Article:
Licensed Practical Nurse
Licensed practical nurses (LPNs) provide patient care under the close supervision of a registered nurse (RN), physician, or dentist. As part of a healthcare team, you must be able to both use your own judgment and follow orders..
Description of the daily work:
You use your judgment based on preparation, knowledge, skills, understanding, past experiences in nursing situations, and additional nursing career resources. A significant amount of direct patient care in health care facilities is provided by LPNs. This includes evaluating patients’ needs, changing dressings, implementing care plans, taking vital signs, observing patients and collecting specimens for laboratory tests. It may also include assembling and using equipment such as catheters, tracheotomy tubes, oxygen supplies, and starting and checking on intravenous (IV) equipment. LPNs in outpatient or private physician office settings may have additional responsibilities such as giving injections, making appointments, keeping records, performing other clerical duties, and overseeing the medical assistant staff. Experienced LPNs in nursing care facilities may supervise nursing assistants and aides. If you work in a private home, you may prepare meals and teach family members simple nursing tasks.
LPNs can work in many different components of the health care delivery system, including: clinics, the community and home, extended care facilities, hospitals, occupational health, nursing homes, private doctors’ offices, rehabilitation centers and schools. If you work in a hospital or nursing care facility, you typically work a 40-hour week. Some LPNs work nights, weekends, and holidays since patients need around-the-clock care.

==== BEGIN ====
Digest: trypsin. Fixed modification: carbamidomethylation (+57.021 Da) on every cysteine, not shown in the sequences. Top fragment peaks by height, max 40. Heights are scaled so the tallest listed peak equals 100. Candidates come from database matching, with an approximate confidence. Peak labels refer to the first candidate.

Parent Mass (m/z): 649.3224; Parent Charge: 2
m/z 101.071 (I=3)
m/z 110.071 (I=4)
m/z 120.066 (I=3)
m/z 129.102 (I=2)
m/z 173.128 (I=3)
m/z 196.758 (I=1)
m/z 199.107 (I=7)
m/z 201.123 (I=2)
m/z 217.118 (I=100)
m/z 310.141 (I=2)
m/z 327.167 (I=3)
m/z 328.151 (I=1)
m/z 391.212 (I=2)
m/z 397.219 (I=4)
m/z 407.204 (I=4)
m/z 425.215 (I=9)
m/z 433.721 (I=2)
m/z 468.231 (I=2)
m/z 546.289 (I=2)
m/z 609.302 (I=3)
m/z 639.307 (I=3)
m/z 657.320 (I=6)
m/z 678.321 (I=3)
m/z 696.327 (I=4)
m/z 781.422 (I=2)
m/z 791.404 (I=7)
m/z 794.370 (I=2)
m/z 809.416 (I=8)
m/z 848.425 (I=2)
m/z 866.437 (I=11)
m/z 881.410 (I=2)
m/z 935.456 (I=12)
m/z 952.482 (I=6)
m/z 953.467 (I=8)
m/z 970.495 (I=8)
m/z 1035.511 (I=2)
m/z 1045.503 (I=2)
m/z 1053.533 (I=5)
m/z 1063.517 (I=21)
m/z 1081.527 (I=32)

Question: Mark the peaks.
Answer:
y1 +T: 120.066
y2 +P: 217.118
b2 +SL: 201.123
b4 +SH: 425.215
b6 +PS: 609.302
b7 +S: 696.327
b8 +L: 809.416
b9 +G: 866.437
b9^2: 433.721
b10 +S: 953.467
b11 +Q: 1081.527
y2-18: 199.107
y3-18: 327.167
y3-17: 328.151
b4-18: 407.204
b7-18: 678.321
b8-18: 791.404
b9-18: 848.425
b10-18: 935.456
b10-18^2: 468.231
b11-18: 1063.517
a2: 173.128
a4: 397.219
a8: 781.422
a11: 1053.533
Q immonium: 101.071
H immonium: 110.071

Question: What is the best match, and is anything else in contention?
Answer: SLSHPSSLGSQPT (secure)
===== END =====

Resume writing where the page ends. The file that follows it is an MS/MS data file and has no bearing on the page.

You will need physical strength and stamina, compassion, self-confidence, good judgment and decision-making skills to be a LPN. You often stand for long periods of time and help patients move in bed, stand, or walk. Working with sick and injured patients can be stressful so it is important to in good mental health.
Education Requirements, Licensure/Certification:
In High School you should concentrate on your math and science in order to prepare you for completing an LPN program. Completing an LPN program will take 12 to 18 months depending on whether you are attending a full time or part-time program. During the program you will also complete clinical rotations to expose you to the various types of health care settings and apply the theory you are leaning in an academic setting.
Upon successful completion of an LPN program, you are eligible to take the National Licensure examination for Practical Nurses (NCLEX-PN). Completing a program and passing the exam allows you to obtain employment as an LPN or to continue your studies toward an Associates degree as a Registered Nurse, Medical Support Specialist or other related field of study.
As an LPN, you can earn $15,000 to $33,000 with the average salary falling in the low $20,000’s. Large metropolitan hospitals tend to pay more than nursing homes, and if you have more experience you will receive a higher salary. The hourly range for LPNs range from $16.00
Career Path and/or Opportunities for Growth:
LPNs are needed in long term care, acute care, and ambulatory and health center environments. In particular, significant growth is expected in community and home health nursing. More patients will require nurses to help them at home as insurance companies dictate shorter hospital stays.
Hospitals often offer opportunities for LPNs to advance to positions as special procedures nurses and in critical care settings. One of the most common advancements LPNs make is to a registered nurse role, which requires a 2 or 4 year degree. In fact many community colleges and 4 year nursing programs are geared toward the experienced LPN obtaining more education to become a nurse.